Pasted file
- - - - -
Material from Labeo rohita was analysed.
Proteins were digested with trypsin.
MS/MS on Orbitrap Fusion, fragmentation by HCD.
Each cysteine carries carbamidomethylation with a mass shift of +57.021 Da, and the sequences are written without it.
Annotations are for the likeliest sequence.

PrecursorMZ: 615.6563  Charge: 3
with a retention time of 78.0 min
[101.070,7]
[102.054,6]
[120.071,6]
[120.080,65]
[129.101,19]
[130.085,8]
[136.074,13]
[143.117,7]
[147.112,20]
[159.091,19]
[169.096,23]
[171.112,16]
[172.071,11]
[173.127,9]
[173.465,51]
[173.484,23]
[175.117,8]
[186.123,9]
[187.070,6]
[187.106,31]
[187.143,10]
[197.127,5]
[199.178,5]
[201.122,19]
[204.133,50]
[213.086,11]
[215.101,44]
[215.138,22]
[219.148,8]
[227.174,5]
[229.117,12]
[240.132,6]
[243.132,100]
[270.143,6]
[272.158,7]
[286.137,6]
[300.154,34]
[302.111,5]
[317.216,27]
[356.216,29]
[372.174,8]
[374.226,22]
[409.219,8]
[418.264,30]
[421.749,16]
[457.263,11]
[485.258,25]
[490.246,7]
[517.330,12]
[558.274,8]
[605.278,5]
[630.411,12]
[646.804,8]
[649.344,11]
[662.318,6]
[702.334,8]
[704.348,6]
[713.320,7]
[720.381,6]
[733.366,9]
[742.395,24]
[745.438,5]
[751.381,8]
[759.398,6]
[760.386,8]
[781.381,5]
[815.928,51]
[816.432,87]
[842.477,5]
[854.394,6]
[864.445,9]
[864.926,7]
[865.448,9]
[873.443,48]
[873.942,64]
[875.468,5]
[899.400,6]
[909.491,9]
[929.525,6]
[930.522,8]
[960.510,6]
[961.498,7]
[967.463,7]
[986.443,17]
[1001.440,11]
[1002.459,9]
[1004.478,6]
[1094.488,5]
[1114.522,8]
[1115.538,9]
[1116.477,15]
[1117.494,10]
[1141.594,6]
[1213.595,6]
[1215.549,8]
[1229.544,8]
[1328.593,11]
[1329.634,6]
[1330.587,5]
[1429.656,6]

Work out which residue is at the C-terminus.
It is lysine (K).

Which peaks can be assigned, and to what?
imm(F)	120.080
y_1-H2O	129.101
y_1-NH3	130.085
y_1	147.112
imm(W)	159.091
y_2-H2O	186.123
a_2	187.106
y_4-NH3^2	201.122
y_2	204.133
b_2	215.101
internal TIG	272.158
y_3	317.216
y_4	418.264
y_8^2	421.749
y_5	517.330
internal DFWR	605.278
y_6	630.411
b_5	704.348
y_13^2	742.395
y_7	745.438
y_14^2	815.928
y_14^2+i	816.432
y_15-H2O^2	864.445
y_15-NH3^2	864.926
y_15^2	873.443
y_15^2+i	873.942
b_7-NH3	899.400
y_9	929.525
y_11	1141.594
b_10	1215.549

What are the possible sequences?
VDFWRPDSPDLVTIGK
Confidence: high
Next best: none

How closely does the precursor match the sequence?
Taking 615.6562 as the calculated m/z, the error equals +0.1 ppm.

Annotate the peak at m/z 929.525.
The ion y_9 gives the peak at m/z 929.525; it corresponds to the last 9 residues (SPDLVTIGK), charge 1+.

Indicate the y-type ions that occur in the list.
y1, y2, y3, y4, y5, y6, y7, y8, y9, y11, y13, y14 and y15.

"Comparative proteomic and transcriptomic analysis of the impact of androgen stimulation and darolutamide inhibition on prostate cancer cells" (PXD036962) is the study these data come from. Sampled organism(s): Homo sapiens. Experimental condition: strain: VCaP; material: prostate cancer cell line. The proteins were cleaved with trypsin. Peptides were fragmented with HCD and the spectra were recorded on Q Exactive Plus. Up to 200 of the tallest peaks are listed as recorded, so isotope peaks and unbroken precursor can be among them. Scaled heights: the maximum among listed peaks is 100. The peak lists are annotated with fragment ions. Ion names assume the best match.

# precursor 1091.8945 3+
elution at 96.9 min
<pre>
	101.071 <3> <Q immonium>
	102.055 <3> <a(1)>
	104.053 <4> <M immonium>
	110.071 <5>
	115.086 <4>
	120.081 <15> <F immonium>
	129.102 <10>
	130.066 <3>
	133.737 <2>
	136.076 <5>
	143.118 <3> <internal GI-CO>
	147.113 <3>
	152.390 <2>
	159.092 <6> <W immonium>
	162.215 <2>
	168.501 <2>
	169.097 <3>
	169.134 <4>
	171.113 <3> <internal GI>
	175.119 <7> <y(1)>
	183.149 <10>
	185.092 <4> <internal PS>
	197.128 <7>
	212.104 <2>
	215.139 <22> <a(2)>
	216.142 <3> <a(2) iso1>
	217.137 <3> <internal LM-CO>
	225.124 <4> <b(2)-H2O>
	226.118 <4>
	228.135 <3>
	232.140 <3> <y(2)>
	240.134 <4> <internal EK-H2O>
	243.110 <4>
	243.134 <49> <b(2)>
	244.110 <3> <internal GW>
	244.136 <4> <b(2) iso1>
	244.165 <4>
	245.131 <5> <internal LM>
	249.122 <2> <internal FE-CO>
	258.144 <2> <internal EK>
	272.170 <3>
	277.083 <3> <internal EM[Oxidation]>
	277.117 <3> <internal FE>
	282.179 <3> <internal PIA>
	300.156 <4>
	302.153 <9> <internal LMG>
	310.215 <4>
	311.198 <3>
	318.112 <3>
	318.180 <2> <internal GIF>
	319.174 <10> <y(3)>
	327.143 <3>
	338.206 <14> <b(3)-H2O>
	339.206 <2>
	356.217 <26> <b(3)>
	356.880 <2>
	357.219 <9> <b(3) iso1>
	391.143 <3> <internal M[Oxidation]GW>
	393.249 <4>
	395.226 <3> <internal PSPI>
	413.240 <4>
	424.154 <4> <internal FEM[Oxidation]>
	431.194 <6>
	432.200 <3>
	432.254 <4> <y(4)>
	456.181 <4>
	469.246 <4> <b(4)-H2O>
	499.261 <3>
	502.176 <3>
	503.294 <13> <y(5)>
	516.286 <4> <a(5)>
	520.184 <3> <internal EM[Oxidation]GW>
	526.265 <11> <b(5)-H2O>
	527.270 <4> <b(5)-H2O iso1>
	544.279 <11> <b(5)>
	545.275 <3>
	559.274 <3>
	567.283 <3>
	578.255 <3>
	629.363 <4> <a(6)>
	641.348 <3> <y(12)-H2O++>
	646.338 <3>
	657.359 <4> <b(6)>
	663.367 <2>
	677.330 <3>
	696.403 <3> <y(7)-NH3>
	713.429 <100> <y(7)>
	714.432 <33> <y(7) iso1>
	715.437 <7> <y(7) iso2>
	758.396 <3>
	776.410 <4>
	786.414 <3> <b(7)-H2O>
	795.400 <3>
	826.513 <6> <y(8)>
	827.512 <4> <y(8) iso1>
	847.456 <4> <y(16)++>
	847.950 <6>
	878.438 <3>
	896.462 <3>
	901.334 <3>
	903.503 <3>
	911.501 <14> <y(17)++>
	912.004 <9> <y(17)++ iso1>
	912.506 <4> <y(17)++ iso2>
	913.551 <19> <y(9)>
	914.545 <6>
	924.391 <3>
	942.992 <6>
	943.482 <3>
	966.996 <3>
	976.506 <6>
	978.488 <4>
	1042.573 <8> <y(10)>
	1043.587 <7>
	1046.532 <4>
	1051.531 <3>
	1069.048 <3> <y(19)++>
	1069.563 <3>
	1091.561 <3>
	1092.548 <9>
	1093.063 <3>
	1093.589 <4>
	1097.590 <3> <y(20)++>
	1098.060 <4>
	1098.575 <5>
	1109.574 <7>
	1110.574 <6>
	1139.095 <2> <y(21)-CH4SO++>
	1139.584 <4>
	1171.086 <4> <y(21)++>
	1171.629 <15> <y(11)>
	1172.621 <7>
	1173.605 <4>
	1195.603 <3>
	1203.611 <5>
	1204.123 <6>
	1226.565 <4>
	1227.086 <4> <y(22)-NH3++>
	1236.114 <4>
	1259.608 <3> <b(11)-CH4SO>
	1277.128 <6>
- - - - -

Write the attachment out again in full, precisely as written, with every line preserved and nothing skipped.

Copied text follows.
Material from Labeo rohita was analysed.
Proteins were digested with trypsin.
MS/MS on Orbitrap Fusion, fragmentation by HCD.
Each cysteine carries carbamidomethylation with a mass shift of +57.021 Da, and the sequences are written without it.
Annotations are for the likeliest sequence.

PrecursorMZ: 615.6563  Charge: 3
with a retention time of 78.0 min
[101.070,7]
[102.054,6]
[120.071,6]
[120.080,65]
[129.101,19]
[130.085,8]
[136.074,13]
[143.117,7]
[147.112,20]
[159.091,19]
[169.096,23]
[171.112,16]
[172.071,11]
[173.127,9]
[173.465,51]
[173.484,23]
[175.117,8]
[186.123,9]
[187.070,6]
[187.106,31]
[187.143,10]
[197.127,5]
[199.178,5]
[201.122,19]
[204.133,50]
[213.086,11]
[215.101,44]
[215.138,22]
[219.148,8]
[227.174,5]
[229.117,12]
[240.132,6]
[243.132,100]
[270.143,6]
[272.158,7]
[286.137,6]
[300.154,34]
[302.111,5]
[317.216,27]
[356.216,29]
[372.174,8]
[374.226,22]
[409.219,8]
[418.264,30]
[421.749,16]
[457.263,11]
[485.258,25]
[490.246,7]
[517.330,12]
[558.274,8]
[605.278,5]
[630.411,12]
[646.804,8]
[649.344,11]
[662.318,6]
[702.334,8]
[704.348,6]
[713.320,7]
[720.381,6]
[733.366,9]
[742.395,24]
[745.438,5]
[751.381,8]
[759.398,6]
[760.386,8]
[781.381,5]
[815.928,51]
[816.432,87]
[842.477,5]
[854.394,6]
[864.445,9]
[864.926,7]
[865.448,9]
[873.443,48]
[873.942,64]
[875.468,5]
[899.400,6]
[909.491,9]
[929.525,6]
[930.522,8]
[960.510,6]
[961.498,7]
[967.463,7]
[986.443,17]
[1001.440,11]
[1002.459,9]
[1004.478,6]
[1094.488,5]
[1114.522,8]
[1115.538,9]
[1116.477,15]
[1117.494,10]
[1141.594,6]
[1213.595,6]
[1215.549,8]
[1229.544,8]
[1328.593,11]
[1329.634,6]
[1330.587,5]
[1429.656,6]

Work out which residue is at the C-terminus.
It is lysine (K).

Which peaks can be assigned, and to what?
imm(F)	120.080
y_1-H2O	129.101
y_1-NH3	130.085
y_1	147.112
imm(W)	159.091
y_2-H2O	186.123
a_2	187.106
y_4-NH3^2	201.122
y_2	204.133
b_2	215.101
internal TIG	272.158
y_3	317.216
y_4	418.264
y_8^2	421.749
y_5	517.330
internal DFWR	605.278
y_6	630.411
b_5	704.348
y_13^2	742.395
y_7	745.438
y_14^2	815.928
y_14^2+i	816.432
y_15-H2O^2	864.445
y_15-NH3^2	864.926
y_15^2	873.443
y_15^2+i	873.942
b_7-NH3	899.400
y_9	929.525
y_11	1141.594
b_10	1215.549

What are the possible sequences?
VDFWRPDSPDLVTIGK
Confidence: high
Next best: none

How closely does the precursor match the sequence?
Taking 615.6562 as the calculated m/z, the error equals +0.1 ppm.

Annotate the peak at m/z 929.525.
The ion y_9 gives the peak at m/z 929.525; it corresponds to the last 9 residues (SPDLVTIGK), charge 1+.

Indicate the y-type ions that occur in the list.
y1, y2, y3, y4, y5, y6, y7, y8, y9, y11, y13, y14 and y15.

"Comparative proteomic and transcriptomic analysis of the impact of androgen stimulation and darolutamide inhibition on prostate cancer cells" (PXD036962) is the study these data come from. Sampled organism(s): Homo sapiens. Experimental condition: strain: VCaP; material: prostate cancer cell line. The proteins were cleaved with trypsin. Peptides were fragmented with HCD and the spectra were recorded on Q Exactive Plus. Up to 200 of the tallest peaks are listed as recorded, so isotope peaks and unbroken precursor can be among them. Scaled heights: the maximum among listed peaks is 100. The peak lists are annotated with fragment ions. Ion names assume the best match.

# precursor 1091.8945 3+
elution at 96.9 min
<pre>
	101.071 <3> <Q immonium>
	102.055 <3> <a(1)>
	104.053 <4> <M immonium>
	110.071 <5>
	115.086 <4>
	120.081 <15> <F immonium>
	129.102 <10>
	130.066 <3>
	133.737 <2>
	136.076 <5>
	143.118 <3> <internal GI-CO>
	147.113 <3>
	152.390 <2>
	159.092 <6> <W immonium>
	162.215 <2>
	168.501 <2>
	169.097 <3>
	169.134 <4>
	171.113 <3> <internal GI>
	175.119 <7> <y(1)>
	183.149 <10>
	185.092 <4> <internal PS>
	197.128 <7>
	212.104 <2>
	215.139 <22> <a(2)>
	216.142 <3> <a(2) iso1>
	217.137 <3> <internal LM-CO>
	225.124 <4> <b(2)-H2O>
	226.118 <4>
	228.135 <3>
	232.140 <3> <y(2)>
	240.134 <4> <internal EK-H2O>
	243.110 <4>
	243.134 <49> <b(2)>
	244.110 <3> <internal GW>
	244.136 <4> <b(2) iso1>
	244.165 <4>
	245.131 <5> <internal LM>
	249.122 <2> <internal FE-CO>
	258.144 <2> <internal EK>
	272.170 <3>
	277.083 <3> <internal EM[Oxidation]>
	277.117 <3> <internal FE>
	282.179 <3> <internal PIA>
	300.156 <4>
	302.153 <9> <internal LMG>
	310.215 <4>
	311.198 <3>
	318.112 <3>
	318.180 <2> <internal GIF>
	319.174 <10> <y(3)>
	327.143 <3>
	338.206 <14> <b(3)-H2O>
	339.206 <2>
	356.217 <26> <b(3)>
	356.880 <2>
	357.219 <9> <b(3) iso1>
	391.143 <3> <internal M[Oxidation]GW>
	393.249 <4>
	395.226 <3> <internal PSPI>
	413.240 <4>
	424.154 <4> <internal FEM[Oxidation]>
	431.194 <6>
	432.200 <3>
	432.254 <4> <y(4)>
	456.181 <4>
	469.246 <4> <b(4)-H2O>
	499.261 <3>
	502.176 <3>
	503.294 <13> <y(5)>
	516.286 <4> <a(5)>
	520.184 <3> <internal EM[Oxidation]GW>
	526.265 <11> <b(5)-H2O>
	527.270 <4> <b(5)-H2O iso1>
	544.279 <11> <b(5)>
	545.275 <3>
	559.274 <3>
	567.283 <3>
	578.255 <3>
	629.363 <4> <a(6)>
	641.348 <3> <y(12)-H2O++>
	646.338 <3>
	657.359 <4> <b(6)>
	663.367 <2>
	677.330 <3>
	696.403 <3> <y(7)-NH3>
	713.429 <100> <y(7)>
	714.432 <33> <y(7) iso1>
	715.437 <7> <y(7) iso2>
	758.396 <3>
	776.410 <4>
	786.414 <3> <b(7)-H2O>
	795.400 <3>
	826.513 <6> <y(8)>
	827.512 <4> <y(8) iso1>
	847.456 <4> <y(16)++>
	847.950 <6>
	878.438 <3>
	896.462 <3>
	901.334 <3>
	903.503 <3>
	911.501 <14> <y(17)++>
	912.004 <9> <y(17)++ iso1>
	912.506 <4> <y(17)++ iso2>
	913.551 <19> <y(9)>
	914.545 <6>
	924.391 <3>
	942.992 <6>
	943.482 <3>
	966.996 <3>
	976.506 <6>
	978.488 <4>
	1042.573 <8> <y(10)>
	1043.587 <7>
	1046.532 <4>
	1051.531 <3>
	1069.048 <3> <y(19)++>
	1069.563 <3>
	1091.561 <3>
	1092.548 <9>
	1093.063 <3>
	1093.589 <4>
	1097.590 <3> <y(20)++>
	1098.060 <4>
	1098.575 <5>
	1109.574 <7>
	1110.574 <6>
	1139.095 <2> <y(21)-CH4SO++>
	1139.584 <4>
	1171.086 <4> <y(21)++>
	1171.629 <15> <y(11)>
	1172.621 <7>
	1173.605 <4>
	1195.603 <3>
	1203.611 <5>
	1204.123 <6>
	1226.565 <4>
	1227.086 <4> <y(22)-NH3++>
	1236.114 <4>
	1259.608 <3> <b(11)-CH4SO>
	1277.128 <6>